"Nearly a third (30%) of adults say they have talked to their doctor about a drug they saw advertised, and 44% of those who talked to their doctor received a prescription for the medication they asked about. This means that 13% of Americans have received a specific prescription in response to seeing a drug ad."
[emphasis added, from the report, Impact of Direct-to-Consumer Advertising on Consumer Drug Spending, brought to you by the Kaiser Family Foundation]
Marketers would have you believe that 13% of Americans - that's 39,472,404 people - really, truly needed the drug they requested. If this were true, then 13% of our population are capable of accurately self-diagnosing. If you believe that, then I've got a pill to sell you.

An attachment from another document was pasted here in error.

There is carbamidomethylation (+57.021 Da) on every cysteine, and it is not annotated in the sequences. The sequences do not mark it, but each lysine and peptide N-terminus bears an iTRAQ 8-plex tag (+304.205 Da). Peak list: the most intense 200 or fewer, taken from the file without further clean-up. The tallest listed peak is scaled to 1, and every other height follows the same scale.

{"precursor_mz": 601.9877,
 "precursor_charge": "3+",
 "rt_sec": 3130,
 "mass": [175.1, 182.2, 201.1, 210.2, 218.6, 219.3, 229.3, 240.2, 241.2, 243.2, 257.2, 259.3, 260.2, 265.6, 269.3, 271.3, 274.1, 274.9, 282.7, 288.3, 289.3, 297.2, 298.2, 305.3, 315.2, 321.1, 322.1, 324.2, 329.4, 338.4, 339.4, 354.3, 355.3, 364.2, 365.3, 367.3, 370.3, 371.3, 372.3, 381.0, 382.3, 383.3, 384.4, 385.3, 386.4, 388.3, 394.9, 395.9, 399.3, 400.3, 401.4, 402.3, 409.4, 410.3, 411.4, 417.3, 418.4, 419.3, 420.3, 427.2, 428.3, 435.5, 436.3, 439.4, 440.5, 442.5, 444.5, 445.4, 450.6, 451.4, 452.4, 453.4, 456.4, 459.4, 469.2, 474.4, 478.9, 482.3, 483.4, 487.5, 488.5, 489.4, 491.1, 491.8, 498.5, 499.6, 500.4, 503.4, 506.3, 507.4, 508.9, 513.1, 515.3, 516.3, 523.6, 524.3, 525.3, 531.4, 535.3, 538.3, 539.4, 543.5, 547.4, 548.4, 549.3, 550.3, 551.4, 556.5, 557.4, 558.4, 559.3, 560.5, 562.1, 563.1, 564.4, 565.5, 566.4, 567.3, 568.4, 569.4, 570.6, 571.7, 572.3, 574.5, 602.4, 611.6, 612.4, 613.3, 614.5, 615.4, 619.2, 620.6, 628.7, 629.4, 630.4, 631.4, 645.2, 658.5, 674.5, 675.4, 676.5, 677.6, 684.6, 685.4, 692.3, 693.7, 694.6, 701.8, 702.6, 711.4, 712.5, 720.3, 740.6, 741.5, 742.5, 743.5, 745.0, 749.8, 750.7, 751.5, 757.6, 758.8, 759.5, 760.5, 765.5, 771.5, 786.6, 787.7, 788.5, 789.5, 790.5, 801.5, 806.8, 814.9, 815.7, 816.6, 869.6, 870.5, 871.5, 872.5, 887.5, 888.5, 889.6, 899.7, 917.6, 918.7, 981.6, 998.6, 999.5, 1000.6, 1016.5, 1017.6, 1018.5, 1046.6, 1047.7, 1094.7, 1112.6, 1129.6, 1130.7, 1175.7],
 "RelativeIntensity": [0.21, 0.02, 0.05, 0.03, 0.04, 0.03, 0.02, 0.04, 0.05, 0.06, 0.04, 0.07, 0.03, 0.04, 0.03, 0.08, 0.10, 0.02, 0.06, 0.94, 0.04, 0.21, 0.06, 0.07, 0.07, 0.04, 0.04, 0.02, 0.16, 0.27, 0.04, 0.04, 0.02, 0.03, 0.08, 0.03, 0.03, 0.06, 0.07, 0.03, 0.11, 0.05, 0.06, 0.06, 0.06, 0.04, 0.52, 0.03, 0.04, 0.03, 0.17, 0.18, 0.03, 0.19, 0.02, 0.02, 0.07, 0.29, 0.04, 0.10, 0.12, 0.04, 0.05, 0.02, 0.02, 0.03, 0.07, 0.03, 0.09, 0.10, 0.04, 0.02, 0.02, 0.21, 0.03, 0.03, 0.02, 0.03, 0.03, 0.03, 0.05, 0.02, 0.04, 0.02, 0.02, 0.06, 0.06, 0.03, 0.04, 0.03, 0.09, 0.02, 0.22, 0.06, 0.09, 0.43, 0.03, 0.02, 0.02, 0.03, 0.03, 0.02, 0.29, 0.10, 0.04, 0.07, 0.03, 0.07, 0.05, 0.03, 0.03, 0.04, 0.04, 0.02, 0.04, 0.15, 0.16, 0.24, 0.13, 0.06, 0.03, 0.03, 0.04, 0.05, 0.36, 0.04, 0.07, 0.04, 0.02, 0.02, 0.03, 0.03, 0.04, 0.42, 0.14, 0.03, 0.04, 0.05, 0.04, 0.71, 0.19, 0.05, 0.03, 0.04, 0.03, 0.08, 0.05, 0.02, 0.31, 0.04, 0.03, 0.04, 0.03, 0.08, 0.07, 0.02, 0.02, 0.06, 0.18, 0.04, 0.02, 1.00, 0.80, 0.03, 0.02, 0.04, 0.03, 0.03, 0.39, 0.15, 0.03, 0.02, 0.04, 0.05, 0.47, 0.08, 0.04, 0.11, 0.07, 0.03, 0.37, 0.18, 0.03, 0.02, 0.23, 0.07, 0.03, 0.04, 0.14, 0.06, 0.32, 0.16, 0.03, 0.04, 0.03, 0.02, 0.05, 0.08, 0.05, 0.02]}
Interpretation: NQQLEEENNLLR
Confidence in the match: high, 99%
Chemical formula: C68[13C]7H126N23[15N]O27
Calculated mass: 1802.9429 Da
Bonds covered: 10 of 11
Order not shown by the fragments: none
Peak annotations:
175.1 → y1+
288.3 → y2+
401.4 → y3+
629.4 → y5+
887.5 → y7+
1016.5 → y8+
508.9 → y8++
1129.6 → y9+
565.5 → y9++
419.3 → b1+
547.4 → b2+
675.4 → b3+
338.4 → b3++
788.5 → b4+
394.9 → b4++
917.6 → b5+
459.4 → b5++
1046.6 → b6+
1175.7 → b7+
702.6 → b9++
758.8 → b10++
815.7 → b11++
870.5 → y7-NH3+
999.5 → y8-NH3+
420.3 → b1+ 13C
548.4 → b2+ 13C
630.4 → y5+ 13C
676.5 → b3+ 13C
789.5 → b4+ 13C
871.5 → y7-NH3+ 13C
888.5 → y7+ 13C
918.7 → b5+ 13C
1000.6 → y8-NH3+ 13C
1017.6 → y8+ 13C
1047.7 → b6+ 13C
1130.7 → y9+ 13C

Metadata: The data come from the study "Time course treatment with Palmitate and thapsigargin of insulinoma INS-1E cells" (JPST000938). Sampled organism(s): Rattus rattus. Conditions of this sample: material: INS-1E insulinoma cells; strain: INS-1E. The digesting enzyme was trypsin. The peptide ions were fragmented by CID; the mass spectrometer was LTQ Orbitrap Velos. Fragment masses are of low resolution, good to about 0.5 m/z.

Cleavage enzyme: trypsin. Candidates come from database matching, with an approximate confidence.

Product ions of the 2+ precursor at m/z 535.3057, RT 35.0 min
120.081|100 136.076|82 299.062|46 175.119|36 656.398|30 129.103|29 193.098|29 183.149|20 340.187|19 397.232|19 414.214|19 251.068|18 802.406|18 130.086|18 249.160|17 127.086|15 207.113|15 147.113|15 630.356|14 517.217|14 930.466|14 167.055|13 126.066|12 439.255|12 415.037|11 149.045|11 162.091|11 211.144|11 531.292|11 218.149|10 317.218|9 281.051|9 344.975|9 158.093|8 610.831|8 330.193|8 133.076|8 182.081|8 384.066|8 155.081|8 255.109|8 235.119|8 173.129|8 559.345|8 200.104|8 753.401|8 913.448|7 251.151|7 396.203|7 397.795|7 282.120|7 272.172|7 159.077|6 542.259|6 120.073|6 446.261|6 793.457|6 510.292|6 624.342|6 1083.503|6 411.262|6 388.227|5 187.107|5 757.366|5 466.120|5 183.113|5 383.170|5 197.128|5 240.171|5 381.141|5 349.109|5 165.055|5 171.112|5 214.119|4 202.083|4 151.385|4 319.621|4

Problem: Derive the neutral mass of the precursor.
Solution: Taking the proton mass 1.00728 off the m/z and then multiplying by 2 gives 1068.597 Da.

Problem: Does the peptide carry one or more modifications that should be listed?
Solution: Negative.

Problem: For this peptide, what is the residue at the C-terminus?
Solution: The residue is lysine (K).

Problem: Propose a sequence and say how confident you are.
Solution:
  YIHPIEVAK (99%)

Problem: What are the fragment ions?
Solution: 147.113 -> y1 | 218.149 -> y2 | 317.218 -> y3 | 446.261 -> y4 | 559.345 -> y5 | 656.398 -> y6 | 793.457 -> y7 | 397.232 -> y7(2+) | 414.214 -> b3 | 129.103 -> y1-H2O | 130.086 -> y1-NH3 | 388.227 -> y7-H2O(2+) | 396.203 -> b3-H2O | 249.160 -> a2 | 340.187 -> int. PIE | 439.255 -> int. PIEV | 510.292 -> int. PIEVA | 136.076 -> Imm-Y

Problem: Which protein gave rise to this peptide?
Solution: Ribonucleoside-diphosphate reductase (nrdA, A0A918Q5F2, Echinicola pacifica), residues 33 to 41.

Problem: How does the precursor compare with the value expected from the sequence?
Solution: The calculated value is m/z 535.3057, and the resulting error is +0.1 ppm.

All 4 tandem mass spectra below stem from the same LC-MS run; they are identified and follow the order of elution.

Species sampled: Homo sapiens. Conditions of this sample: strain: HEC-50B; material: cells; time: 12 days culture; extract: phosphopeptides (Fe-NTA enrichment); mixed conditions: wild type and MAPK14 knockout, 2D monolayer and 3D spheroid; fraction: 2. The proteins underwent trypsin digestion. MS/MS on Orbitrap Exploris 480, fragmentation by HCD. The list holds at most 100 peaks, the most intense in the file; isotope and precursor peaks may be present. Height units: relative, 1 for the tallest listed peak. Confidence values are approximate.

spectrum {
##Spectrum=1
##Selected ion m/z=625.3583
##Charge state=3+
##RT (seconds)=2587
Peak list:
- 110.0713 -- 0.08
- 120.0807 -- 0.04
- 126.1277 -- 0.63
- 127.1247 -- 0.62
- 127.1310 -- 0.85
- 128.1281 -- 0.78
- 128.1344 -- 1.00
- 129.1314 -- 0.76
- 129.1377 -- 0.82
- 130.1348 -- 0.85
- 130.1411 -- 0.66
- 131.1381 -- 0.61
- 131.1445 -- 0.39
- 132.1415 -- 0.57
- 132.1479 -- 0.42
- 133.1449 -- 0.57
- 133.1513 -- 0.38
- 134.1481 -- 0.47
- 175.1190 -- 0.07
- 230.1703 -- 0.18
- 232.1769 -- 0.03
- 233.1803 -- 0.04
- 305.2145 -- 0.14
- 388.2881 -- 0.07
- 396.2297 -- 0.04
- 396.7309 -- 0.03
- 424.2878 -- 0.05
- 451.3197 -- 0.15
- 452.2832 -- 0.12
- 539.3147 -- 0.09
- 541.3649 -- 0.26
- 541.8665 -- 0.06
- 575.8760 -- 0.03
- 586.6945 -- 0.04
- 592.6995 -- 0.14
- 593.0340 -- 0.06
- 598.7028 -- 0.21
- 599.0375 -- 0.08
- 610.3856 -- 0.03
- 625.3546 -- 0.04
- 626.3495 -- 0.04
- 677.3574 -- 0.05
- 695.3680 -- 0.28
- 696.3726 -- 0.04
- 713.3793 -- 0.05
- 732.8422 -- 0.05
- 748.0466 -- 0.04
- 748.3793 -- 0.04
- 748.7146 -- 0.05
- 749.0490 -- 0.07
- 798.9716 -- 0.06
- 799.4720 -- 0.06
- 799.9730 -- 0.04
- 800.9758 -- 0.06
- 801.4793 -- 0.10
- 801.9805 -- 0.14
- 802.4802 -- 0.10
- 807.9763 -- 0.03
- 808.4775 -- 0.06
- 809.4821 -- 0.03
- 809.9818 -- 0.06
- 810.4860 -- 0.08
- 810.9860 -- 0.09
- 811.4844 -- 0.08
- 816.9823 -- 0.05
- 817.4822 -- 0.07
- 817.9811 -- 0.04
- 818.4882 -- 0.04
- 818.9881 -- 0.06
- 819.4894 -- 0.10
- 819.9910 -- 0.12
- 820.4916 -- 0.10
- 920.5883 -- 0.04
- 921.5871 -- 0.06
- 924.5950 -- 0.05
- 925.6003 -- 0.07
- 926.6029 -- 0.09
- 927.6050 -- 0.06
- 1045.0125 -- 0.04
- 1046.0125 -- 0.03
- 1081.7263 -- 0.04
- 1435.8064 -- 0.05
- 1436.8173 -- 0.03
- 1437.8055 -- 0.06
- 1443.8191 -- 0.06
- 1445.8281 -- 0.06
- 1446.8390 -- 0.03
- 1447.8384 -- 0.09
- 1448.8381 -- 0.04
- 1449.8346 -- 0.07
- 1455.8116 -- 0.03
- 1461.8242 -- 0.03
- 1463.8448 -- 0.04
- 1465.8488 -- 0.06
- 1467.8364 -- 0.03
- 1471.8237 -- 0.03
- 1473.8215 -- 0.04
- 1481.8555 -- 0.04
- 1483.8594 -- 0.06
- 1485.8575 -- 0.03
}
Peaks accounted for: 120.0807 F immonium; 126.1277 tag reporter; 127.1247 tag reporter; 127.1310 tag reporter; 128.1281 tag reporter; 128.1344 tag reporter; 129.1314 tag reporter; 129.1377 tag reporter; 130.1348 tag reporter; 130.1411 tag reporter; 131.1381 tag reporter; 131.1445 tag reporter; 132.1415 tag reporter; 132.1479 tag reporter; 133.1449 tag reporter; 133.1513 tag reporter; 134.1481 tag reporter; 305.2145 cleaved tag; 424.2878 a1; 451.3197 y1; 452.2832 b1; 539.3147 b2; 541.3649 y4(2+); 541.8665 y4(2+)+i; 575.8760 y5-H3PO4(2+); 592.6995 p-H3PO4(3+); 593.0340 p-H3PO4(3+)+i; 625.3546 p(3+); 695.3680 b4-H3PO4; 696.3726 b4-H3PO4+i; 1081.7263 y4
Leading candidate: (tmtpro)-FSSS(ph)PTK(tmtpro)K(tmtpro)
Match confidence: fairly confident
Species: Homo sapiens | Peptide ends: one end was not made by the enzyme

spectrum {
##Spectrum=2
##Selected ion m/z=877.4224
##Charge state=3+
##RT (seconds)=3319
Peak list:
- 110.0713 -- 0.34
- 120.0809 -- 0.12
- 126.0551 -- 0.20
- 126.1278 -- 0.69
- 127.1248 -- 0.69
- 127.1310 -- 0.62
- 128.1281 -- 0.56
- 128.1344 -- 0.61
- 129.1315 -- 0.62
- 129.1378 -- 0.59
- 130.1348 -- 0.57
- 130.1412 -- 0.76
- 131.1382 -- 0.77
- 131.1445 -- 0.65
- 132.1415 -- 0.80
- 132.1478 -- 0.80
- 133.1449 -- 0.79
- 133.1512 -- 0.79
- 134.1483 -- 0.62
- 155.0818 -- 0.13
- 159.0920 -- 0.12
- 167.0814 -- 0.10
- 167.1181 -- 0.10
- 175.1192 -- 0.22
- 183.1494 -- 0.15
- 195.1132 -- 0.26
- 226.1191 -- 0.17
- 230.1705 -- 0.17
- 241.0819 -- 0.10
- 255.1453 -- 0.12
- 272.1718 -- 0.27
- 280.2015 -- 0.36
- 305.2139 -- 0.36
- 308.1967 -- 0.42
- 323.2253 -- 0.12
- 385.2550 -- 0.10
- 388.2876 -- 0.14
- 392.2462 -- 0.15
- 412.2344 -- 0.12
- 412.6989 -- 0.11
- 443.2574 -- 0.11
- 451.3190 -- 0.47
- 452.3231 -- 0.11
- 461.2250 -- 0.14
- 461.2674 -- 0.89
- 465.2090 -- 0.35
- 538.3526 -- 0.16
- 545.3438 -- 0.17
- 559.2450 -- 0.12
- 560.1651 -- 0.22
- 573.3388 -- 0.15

In all seriousness, though, whose responsibility is it? That is, who do we hold accountable for this massive addiction? Most folks would assign blame to one or more of the following:
- Big Pharma: The suppliers earn $4.20 (ironic, no?) for every $1.00 invested in advertising their drugs directly to consumers.
- Marketing and Advertising: The pusherman who facilities the deal (pssst, the first one's free).
- Consumers: Too dumb to know any better?
It's not an easy pill to swallow, I know, but 9 out of 10 social entrepreneurs recommend it.